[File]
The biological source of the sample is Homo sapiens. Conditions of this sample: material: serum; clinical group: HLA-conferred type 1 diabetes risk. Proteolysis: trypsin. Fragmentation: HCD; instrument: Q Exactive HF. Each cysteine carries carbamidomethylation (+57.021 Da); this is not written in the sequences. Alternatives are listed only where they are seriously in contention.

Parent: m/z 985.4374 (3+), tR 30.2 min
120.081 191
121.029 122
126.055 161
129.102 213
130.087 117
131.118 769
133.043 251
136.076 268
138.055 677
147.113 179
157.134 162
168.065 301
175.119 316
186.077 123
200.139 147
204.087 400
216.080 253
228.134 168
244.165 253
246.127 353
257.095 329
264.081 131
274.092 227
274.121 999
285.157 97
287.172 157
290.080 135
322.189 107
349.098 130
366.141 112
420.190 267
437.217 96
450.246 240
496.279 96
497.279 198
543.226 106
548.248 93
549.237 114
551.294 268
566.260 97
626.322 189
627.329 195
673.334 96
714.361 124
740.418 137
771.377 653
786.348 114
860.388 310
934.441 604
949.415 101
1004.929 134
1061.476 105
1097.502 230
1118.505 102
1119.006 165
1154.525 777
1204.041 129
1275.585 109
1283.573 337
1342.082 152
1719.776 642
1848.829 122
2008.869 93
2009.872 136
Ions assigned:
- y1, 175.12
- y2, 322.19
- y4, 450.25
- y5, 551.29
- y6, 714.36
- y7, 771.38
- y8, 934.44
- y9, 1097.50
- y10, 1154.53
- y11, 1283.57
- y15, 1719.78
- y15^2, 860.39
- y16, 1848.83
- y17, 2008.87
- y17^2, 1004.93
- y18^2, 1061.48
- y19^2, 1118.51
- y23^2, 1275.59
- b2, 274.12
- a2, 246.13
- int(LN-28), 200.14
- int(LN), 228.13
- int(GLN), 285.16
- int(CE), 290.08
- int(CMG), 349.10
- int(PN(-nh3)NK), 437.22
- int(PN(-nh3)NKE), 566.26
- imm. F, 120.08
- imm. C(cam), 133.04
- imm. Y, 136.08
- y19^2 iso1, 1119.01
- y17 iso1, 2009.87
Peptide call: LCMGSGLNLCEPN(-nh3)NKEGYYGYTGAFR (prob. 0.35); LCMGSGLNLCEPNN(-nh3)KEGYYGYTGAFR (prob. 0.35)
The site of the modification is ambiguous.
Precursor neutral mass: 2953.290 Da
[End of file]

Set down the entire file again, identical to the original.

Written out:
The biological source of the sample is Homo sapiens. Conditions of this sample: material: serum; clinical group: HLA-conferred type 1 diabetes risk. Proteolysis: trypsin. Fragmentation: HCD; instrument: Q Exactive HF. Each cysteine carries carbamidomethylation (+57.021 Da); this is not written in the sequences. Alternatives are listed only where they are seriously in contention.

Parent: m/z 985.4374 (3+), tR 30.2 min
120.081 191
121.029 122
126.055 161
129.102 213
130.087 117
131.118 769
133.043 251
136.076 268
138.055 677
147.113 179
157.134 162
168.065 301
175.119 316
186.077 123
200.139 147
204.087 400
216.080 253
228.134 168
244.165 253
246.127 353
257.095 329
264.081 131
274.092 227
274.121 999
285.157 97
287.172 157
290.080 135
322.189 107
349.098 130
366.141 112
420.190 267
437.217 96
450.246 240
496.279 96
497.279 198
543.226 106
548.248 93
549.237 114
551.294 268
566.260 97
626.322 189
627.329 195
673.334 96
714.361 124
740.418 137
771.377 653
786.348 114
860.388 310
934.441 604
949.415 101
1004.929 134
1061.476 105
1097.502 230
1118.505 102
1119.006 165
1154.525 777
1204.041 129
1275.585 109
1283.573 337
1342.082 152
1719.776 642
1848.829 122
2008.869 93
2009.872 136
Ions assigned:
- y1, 175.12
- y2, 322.19
- y4, 450.25
- y5, 551.29
- y6, 714.36
- y7, 771.38
- y8, 934.44
- y9, 1097.50
- y10, 1154.53
- y11, 1283.57
- y15, 1719.78
- y15^2, 860.39
- y16, 1848.83
- y17, 2008.87
- y17^2, 1004.93
- y18^2, 1061.48
- y19^2, 1118.51
- y23^2, 1275.59
- b2, 274.12
- a2, 246.13
- int(LN-28), 200.14
- int(LN), 228.13
- int(GLN), 285.16
- int(CE), 290.08
- int(CMG), 349.10
- int(PN(-nh3)NK), 437.22
- int(PN(-nh3)NKE), 566.26
- imm. F, 120.08
- imm. C(cam), 133.04
- imm. Y, 136.08
- y19^2 iso1, 1119.01
- y17 iso1, 2009.87
Peptide call: LCMGSGLNLCEPN(-nh3)NKEGYYGYTGAFR (prob. 0.35); LCMGSGLNLCEPNN(-nh3)KEGYYGYTGAFR (prob. 0.35)
The site of the modification is ambiguous.
Precursor neutral mass: 2953.290 Da